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Gore lacks charisma to carry election

AL GORE shouts. Those who regularly watch him speak have noted the tendency. His speeches have regular crescendos, a characteristic that often grates on the nerves of those who listen to him. This seems a petty point, but it's indicative of a fatal problem with both Gore and his campaign.

See, speaking loudly all the time is an old speech trick that works best for people who can't emote -- people who have trouble conveying what they feel, or even that they feel anything at all. If you can't give your audience the impression that you're intense or committed, then shout. Can't convey that you're angry? Shout. Can't show them that you're excited? Shout. Hopefully, the audience will figure out that you've got some kind of emotion running through your synapses, and react accordingly. Al Gore is the perfect person to use this tactic.

Of course, in the past eight years plenty of comments and gags have focused on Gore's very low level of charisma. It would be almost impossible to count the number of editorial cartoons, comedy sketches and jokes that have ridiculed Gore's near-total inability to emote. What's lost in the slew of cheap laughs, however, is the severity of the problem that this handicap poses for Gore's presidential campaign. The person who wins the upcoming election will not win on issues so much as on charisma. And Gore has none.

Why is charisma the key? Undoubtedly, it always has had an impact on elections. But changes in the political landscape have made issues less important, while making the impression a candidate leaves with the voting public far more critical.

The charge to the center is one of the principal reasons for this change. Many analysts have noted that, in the '90s, the moderate candidate has preeminence. Regardless of party affiliation, politicians have found that avoiding controversial or extreme stands tends to put them in office more frequently than the alternative. Of course, this means that unique platforms are becoming a thing of the past.

Sure, a few candidates are holding to extreme stands on some issues, but nobody really believes that Gary Bauer, Lyndon LaRouche or Pat Buchanan can put up a realistic bid for the presidency. Most people just don't want to change the status quo.

After all, the situation in America is pretty good. Leaving aside questions of who is responsible for the changes, the fact is that crime, divorce and out-of-wedlock births are all down. Prosperity has increased. Everybody's pretty satisfied with the state of the nation.

While some things need to be changed, voters almost unanimously desire reform on subjects like campaign finances and health care. This allows politicians to take pretty homogeneous stances on those issues. All that's left are a few divisive subjects like gun control and abortion.

But here the positions still stay in the middle of the road. With voter apathy pervasive in America, so few people come to the polls that a backlash against an extreme position can cost a candidate an election. It is safer, then, to avoid offending people at all costs. Candidates do take positions on controversial issues, but the most successful ones have taken stands so inoculated against possible offense that they have almost no bite at all.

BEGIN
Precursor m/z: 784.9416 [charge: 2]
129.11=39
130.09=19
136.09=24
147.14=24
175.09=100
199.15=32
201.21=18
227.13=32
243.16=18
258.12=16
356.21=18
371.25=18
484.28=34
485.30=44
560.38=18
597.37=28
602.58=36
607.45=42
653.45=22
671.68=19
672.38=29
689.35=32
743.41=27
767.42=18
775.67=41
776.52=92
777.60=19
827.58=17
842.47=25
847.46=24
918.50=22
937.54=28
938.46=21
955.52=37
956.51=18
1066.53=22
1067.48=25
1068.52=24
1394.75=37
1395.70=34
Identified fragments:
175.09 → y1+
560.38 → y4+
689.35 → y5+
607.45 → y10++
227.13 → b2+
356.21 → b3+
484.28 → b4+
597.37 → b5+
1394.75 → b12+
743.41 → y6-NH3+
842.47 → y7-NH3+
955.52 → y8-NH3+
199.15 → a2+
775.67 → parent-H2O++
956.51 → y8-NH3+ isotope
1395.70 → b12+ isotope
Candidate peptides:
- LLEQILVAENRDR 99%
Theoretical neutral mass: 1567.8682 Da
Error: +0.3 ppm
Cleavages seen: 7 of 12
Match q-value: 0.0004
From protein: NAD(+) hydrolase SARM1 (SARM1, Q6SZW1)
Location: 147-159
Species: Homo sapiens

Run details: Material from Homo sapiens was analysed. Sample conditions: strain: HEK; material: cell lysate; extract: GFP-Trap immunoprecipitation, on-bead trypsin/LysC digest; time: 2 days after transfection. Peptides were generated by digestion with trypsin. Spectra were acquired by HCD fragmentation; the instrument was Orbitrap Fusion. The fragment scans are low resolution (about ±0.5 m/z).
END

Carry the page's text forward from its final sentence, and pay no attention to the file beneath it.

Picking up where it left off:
Platform homogeneity means that something else has to separate candidates. If the message that a candidate explicitly sends is identical to that of every other person running, the difference has to appear in the subtext of the campaign -- the personality that the candidate projects. A politician has to convey to his electorate that he can and will empathize with their situation: That no matter what the differences in station and personal history, he can bridge the gap to understand and satisfy their needs. To win, a candidate must seem to be the most open and accessible. In this department, Gore is sorely lacking.

His inability to convey emotion would be enough of a problem by itself. Whereas Bill Bradley presents voters with the impression of a warm, engaging person, Gore is stuck with his "wooden man" image. If the two appear similar in other respects, more voters will end up going to Bradley. This trend already has begun in New Hampshire, according to a recent CNN/Time poll, and is likely to continue as more people get exposed to Bradley through television commercials and debates. And Gore will face an even larger problem should he end up in a race against Elizabeth Dole or George W. Bush, both of whom have friendly and accessible campaign personas.

Gore, however, faces another challenge in that he has to deal with guilt by association. His time in the Clinton White House has linked Gore irrevocably with a person most people feel to have terrible character. Thus, he starts off having to fight a negative impression, one that makes it difficult for him to get crossover voters from the Republican Party. And without charisma, Gore goes into that fight unarmed. He cannot reverse the judgments people have already made about him.

The movement of politicians to the middle of the road means that a campaign no longer can stand on policy alone. No platform, however strong, can carry a campaign. The ability to make an impression on voters with personality will become critical. Charisma is the key, and without it Gore can't cross the threshold to the presidency. Even if he can shout across it.

(Sparky Clarkson's column appears Tuesdays in The Cavalier Daily.)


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